Shortly before 11:30 p.m. on St. Patrick’s Day, the Whitefish City Council voted 5-1 to sue Flathead County.
With the decision, councilors authorized Whitefish City Attorney John Phelps to file a lawsuit seeking a resolution to a planning jurisdictional discrepancy that arose last week when Flathead County commissioners voted 2-1 to rescind a 2005 inter-local agreement. That agreement distributed final land-use power from the county to the city of Whitefish in an extraterritorial zone – the “planning doughnut” – outside of city limits. Phelps and councilors alike expressed concern that because of the county’s decision many people in the doughnut would now not know who to go to for land-use applications and approval.
Mayor Mike Jenson said he wants commissioners to know that “this is not necessarily a hostile lawsuit, that we’re looking for a resolution.”
Recently, Commissioner Gary Hall has spearheaded an effort to return jurisdictional authority back to the county, which led to the commissioners’ decision last week. Phelps argues that, as part of the agreement, it’s impossible for one side to nullify the arrangement. Without the council’s vote, he said, the agreement still stands.
Nevertheless, Phelps fears that the county’s decision will confuse enough people, or give enough people the green light to ignore the city’s authority, that residents will begin processing land-use applications improperly. Phelps thinks the city will be able to get a response back from a court in three to four weeks.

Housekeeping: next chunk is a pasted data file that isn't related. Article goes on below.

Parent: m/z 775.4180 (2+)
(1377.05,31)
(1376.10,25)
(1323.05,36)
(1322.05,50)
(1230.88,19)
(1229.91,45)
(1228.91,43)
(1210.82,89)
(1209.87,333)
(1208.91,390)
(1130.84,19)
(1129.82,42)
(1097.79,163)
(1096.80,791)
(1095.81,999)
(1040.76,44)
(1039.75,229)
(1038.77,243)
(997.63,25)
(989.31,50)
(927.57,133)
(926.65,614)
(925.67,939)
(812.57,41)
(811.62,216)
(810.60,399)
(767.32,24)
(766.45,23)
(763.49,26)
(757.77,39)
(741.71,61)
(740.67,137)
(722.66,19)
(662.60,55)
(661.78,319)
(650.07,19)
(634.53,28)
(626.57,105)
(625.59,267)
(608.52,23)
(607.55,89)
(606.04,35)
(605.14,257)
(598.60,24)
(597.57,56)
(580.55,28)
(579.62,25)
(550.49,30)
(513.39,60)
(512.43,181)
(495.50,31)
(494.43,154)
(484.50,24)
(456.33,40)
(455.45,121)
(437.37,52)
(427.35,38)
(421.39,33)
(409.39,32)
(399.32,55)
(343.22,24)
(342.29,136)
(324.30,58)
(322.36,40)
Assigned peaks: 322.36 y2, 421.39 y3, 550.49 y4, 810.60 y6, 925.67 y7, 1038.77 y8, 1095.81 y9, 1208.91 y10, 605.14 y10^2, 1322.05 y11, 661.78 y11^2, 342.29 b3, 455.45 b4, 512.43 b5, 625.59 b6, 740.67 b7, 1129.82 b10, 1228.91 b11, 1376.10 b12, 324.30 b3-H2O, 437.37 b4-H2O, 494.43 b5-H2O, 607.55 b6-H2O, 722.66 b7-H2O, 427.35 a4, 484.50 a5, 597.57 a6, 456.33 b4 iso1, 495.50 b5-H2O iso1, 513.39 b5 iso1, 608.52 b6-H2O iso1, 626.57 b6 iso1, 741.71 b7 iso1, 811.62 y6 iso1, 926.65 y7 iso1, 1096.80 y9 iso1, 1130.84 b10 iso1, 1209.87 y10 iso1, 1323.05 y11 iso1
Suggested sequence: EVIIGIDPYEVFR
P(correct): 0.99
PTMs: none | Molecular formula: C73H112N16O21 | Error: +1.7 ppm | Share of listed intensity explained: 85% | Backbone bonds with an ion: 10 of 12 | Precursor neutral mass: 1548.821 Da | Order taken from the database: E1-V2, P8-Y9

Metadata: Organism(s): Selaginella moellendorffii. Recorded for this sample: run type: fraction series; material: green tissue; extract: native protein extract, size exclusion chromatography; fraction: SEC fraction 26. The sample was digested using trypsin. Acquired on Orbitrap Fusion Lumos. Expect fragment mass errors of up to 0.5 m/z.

Councilor John Muhlfeld said “it’s unfortunate it came to this,” but reiterated Phelps’ point that quick action is necessary before more trouble arises.
“I just think we need to take a proactive stance here,” Muhlfeld said, “and a strong one.”
Also, the council divided a long-awaited downtown improvements project into two separate votes: one on a $5.6 million parking garage and one on a $5.2 million street project. The council voted to table discussion on the parking garage and voted to approve the conceptual design plans for the street project, but with the amendment that mid-block crosswalks not be part of the plan and that funding concerns are addressed.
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